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article imageQ&A: Berlin Wall history comes to life in Augmented Reality Special

By Tim Sandle     Dec 19, 2020 in Technology
Thirty years after the fall of the Berlin Wall, The DDR Museum and VIRTUE have been able to recreate the wall in the popular game Minecraft Earth as part of a newly developed educational program.
The project has been undertaken to help further young people's understanding of the fall of the wall, bringing the historical into their everyday lives and providing a tool that can be used by both teachers and students around the world. Building materials and teaching notes have been made available online, and the following video sets out the basis of the project:
The project has been led by the creative agency Virtue (which is linked to Vice). Digital Journal spoke with several people involved with the concept.
Digital Journal: What is the historical significance of the fall of the Berlin Wall?
Emil Asmussen, Creative Director, Virtue: The fall of the Berlin Wall was a pivotal event in world history that marked the beginning of the end of communism in Eastern and Central Europe. The Wall was the global symbol of the division between East and West, the battle between communism and capitalism, and the fall marked a new era for both Europe and the rest of the world.-
DJ: Around three decades after the fall, is there a risk of today’s younger generation not knowing enough about the events leading up to the wall coming down?
Klaus Schroeder of the Freie Universität: 29 percent of Germans were born after the wall fell and have little memory of the injustice and grief it caused — and no way to imagine how that could happen again. The low awareness among Berlin youth is a real problem.
Multiple studies show that the less high school students know about the DDR, the more likely they are to have a positive image of it.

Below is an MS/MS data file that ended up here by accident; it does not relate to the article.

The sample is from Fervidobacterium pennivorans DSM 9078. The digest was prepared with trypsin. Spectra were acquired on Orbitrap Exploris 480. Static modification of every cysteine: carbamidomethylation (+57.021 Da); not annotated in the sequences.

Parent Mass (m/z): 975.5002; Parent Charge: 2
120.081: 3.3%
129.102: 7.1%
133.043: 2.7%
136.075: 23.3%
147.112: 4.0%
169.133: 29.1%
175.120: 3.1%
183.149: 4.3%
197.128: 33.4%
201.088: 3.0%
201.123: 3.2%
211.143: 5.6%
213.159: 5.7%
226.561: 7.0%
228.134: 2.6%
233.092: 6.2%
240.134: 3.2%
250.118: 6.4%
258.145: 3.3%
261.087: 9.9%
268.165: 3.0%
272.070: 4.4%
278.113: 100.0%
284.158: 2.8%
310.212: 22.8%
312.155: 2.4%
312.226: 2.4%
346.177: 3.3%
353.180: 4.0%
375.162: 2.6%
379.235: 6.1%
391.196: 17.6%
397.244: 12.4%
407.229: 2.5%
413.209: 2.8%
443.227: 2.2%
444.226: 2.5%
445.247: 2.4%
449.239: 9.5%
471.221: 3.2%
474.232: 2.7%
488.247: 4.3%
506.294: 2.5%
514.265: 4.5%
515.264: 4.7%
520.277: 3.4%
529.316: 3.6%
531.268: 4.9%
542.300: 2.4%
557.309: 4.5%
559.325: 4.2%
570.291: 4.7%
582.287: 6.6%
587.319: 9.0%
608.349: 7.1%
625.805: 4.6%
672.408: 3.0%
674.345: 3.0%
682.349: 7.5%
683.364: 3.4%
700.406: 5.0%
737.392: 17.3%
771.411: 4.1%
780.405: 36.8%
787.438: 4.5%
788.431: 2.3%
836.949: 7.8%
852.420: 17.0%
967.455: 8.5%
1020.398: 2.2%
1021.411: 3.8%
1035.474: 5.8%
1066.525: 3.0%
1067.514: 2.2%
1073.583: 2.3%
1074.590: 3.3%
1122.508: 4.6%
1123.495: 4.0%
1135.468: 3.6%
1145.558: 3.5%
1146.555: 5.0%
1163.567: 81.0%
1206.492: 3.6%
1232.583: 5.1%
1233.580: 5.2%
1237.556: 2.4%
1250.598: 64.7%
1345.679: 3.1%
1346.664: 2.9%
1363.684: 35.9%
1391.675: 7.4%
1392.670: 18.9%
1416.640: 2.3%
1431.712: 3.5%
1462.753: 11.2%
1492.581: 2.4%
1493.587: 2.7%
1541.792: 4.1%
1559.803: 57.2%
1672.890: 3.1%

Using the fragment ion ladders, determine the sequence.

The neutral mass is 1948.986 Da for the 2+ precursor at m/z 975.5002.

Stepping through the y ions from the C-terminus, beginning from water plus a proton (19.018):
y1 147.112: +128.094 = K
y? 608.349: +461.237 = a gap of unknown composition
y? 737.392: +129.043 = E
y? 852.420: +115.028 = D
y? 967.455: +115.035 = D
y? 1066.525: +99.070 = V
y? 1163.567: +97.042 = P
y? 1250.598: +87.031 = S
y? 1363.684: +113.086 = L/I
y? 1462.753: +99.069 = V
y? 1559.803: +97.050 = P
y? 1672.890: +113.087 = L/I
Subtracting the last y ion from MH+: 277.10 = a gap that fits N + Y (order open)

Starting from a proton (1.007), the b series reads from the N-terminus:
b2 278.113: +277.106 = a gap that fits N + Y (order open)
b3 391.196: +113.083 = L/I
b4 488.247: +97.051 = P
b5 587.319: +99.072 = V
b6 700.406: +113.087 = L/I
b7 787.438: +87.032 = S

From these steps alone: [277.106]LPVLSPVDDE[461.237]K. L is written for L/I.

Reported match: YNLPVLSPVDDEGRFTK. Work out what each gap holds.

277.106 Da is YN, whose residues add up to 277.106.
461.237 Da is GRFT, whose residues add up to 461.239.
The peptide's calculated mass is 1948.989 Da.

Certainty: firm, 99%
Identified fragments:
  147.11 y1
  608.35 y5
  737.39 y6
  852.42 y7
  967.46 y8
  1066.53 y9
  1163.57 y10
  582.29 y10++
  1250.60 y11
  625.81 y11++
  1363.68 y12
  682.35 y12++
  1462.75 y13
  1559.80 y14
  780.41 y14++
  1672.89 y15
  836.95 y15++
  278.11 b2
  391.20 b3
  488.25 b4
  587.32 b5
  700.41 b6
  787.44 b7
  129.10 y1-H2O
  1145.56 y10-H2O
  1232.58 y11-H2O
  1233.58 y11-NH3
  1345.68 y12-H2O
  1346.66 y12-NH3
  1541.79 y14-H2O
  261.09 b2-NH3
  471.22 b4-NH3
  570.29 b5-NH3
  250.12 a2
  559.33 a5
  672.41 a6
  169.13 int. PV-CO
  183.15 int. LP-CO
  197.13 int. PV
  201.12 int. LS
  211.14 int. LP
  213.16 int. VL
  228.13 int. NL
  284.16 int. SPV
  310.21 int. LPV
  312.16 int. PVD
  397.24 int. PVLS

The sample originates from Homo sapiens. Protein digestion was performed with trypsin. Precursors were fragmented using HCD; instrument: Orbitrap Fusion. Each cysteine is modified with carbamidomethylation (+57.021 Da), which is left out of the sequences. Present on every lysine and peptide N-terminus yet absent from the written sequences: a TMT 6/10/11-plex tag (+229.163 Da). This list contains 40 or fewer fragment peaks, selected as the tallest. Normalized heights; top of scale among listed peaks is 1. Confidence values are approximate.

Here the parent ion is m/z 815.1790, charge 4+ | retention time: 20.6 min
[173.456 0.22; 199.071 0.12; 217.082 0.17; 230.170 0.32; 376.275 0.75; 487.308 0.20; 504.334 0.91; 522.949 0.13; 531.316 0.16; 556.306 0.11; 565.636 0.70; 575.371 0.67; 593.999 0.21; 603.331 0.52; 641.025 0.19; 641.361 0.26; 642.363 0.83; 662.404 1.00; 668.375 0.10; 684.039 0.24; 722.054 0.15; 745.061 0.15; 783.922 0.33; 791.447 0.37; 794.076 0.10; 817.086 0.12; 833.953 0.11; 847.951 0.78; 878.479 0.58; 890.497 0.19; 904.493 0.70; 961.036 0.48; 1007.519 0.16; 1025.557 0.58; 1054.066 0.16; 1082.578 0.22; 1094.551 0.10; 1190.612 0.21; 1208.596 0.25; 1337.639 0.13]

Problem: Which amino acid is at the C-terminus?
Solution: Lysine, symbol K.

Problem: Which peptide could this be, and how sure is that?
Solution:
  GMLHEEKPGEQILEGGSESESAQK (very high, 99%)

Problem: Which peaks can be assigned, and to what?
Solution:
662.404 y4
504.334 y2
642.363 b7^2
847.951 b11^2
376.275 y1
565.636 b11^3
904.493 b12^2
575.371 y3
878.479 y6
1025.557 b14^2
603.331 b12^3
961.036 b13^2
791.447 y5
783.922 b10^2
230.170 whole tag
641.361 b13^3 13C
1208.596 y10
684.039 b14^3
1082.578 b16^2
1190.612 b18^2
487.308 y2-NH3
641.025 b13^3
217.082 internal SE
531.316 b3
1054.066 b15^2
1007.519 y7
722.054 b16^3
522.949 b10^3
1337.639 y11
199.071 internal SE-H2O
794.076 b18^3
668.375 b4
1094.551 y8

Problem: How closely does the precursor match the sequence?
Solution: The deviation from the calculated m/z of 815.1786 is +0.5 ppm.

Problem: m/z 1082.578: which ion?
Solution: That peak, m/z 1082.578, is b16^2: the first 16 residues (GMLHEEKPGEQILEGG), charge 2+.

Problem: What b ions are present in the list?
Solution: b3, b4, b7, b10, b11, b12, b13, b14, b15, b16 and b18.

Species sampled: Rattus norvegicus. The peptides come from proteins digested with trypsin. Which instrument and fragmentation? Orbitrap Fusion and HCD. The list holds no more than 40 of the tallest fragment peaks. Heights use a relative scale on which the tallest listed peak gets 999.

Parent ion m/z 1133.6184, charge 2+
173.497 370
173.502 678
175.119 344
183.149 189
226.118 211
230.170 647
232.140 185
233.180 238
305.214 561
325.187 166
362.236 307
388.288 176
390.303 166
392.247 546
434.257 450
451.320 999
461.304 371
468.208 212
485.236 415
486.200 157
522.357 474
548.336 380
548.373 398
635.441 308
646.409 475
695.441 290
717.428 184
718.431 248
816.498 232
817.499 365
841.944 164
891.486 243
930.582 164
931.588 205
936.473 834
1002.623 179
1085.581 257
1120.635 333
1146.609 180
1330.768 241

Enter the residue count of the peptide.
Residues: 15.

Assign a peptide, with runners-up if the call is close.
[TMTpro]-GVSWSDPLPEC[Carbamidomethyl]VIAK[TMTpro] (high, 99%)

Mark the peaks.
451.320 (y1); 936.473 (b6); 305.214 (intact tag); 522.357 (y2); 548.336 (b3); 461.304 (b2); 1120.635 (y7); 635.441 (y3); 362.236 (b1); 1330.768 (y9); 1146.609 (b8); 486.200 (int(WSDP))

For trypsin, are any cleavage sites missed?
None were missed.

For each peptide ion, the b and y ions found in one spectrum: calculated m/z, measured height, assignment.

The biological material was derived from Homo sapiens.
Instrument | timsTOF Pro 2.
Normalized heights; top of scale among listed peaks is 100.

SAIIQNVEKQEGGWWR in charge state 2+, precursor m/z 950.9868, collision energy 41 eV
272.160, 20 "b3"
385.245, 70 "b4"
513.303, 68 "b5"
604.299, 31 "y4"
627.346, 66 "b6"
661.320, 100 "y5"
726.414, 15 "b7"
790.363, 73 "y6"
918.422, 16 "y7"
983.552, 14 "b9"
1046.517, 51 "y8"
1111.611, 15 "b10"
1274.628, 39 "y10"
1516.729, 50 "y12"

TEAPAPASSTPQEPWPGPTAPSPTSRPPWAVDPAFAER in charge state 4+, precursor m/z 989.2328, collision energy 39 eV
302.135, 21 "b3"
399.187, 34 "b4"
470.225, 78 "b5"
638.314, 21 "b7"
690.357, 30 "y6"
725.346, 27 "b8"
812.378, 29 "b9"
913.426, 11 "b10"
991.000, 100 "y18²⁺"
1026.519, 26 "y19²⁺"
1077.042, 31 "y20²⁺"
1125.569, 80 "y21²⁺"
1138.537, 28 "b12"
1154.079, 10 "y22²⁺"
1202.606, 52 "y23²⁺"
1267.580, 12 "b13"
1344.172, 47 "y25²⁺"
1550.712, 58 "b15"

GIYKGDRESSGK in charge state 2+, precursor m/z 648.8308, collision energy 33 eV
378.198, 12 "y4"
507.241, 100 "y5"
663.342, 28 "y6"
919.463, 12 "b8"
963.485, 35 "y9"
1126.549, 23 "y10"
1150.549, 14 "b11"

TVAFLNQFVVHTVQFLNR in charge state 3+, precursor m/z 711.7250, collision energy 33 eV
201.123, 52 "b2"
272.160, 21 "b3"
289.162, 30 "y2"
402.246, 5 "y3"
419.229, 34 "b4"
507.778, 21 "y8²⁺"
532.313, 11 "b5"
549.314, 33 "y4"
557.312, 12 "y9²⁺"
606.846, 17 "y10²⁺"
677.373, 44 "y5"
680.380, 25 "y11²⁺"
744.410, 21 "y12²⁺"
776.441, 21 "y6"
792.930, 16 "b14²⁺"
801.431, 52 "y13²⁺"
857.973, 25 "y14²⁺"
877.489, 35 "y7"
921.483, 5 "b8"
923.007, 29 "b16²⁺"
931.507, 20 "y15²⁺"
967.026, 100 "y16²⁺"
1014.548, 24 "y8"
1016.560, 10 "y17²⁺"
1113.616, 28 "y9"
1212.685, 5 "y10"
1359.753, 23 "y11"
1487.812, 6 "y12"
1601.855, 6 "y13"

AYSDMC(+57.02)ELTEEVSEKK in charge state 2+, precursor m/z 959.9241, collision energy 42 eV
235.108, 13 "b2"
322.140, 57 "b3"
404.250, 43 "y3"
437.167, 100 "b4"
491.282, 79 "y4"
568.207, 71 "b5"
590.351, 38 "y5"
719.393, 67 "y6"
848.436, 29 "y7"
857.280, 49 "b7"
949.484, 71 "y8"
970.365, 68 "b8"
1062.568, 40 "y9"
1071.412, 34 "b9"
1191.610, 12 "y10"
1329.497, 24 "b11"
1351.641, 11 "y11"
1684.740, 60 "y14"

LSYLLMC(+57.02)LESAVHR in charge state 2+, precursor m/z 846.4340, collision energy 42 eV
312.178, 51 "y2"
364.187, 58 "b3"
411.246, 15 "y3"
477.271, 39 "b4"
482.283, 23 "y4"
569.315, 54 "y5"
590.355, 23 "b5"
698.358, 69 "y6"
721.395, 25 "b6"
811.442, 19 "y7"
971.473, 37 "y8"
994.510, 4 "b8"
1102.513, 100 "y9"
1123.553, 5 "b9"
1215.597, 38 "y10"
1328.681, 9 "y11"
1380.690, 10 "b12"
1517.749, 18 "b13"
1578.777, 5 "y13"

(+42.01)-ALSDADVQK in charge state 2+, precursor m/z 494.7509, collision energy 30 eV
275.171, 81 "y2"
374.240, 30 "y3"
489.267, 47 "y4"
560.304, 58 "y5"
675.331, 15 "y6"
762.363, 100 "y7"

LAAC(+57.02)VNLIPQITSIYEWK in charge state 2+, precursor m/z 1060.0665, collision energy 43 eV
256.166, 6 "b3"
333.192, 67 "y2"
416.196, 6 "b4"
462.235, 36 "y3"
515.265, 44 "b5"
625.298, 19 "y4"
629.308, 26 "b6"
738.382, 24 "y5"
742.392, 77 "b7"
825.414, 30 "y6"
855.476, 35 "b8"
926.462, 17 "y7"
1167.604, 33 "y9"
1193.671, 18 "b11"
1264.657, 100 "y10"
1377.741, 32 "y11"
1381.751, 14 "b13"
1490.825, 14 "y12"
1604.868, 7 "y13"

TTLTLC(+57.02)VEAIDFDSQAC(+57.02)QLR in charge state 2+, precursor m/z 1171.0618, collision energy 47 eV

DJ: Why did you select Minecraft as the medium for the project?
Morten Grubak, Executive Creative Director, Virtue: First and foremost because it’s a widely popular game among young people with millions of downloads worldwide. We didn’t want to create a new app or game for people to download because the barrier to download new apps keeps growing.
Minecraft Windows 10 Edition Beta screenshot from the Windows Store
Minecraft Windows 10 Edition Beta screenshot from the Windows Store
Microsoft
Secondly, Minecraft Earth is the first game that allows users to place and interact with huge AR objects up to 60 meters (196.8 feet) so you can actually experience the real-life scale of parts of the Berlin Wall. Finally, the pickaxe is a key tool in Minecraft Earth to destroy builts and that was the same tool that hundreds of Berliners used to tear the Berlin Wall down in real life 30 years ago, so it was an obvious choice to recreate the wall in Minecraft Earth.
DJ: What will users learn from playing ‘Tear Down That Wall’?
Asmussen: We hope to engage a younger generation who might have forgotten or never known about the grim consequences of dividing cities and people with border walls. The surprising truth is that more than half of the world’s border walls have been built after the year 2000, with Trump’s wall being the most prominent, so we’re reminding the new generation not to let history repeat itself. “Additionally, by expanding the gaming experience into a fully-fledged teaching module, we fostered curiosity and critical reflection on the role of border walls in our own times.
DJ: How difficult was the ‘Tear Down That Wall’ program to develop?
Martin Nørgaard Furze, Creative Director: The project itself took more than 14 months. Building a project like this has never been done before so there were a lot of things where we had figure out as we went along. Minecraft Earth was still in a beta release when we started building the parts of the wall in it. So the game and its’ features also kept changing which meant we had to keep readjusting.
In total, we’ve spent +300 hours inside Minecraft Earth. First collecting 2.5000 digital building blocks in the game that we needed to build the parts of the wall and then we spent time on building the actual walls in real size to resemble the original walls.
DJ: What has been the reaction from teachers and students so far?
Furze: "The project just launched, so the results are coming as we’re writing these words. Even before launch, the project has been greenlit by UNESCO in Denmark who’re sharing it on its various channels.
Tear Down This Wall fits perfectly with the values of UNESCO: Education, culture and communication between nations. That’s why we’re supporting it and sharing it on our platforms” [Anna Enemark, Secretary-General, UNESCO].
More about minecraft, Berlin wall, Germany, History
 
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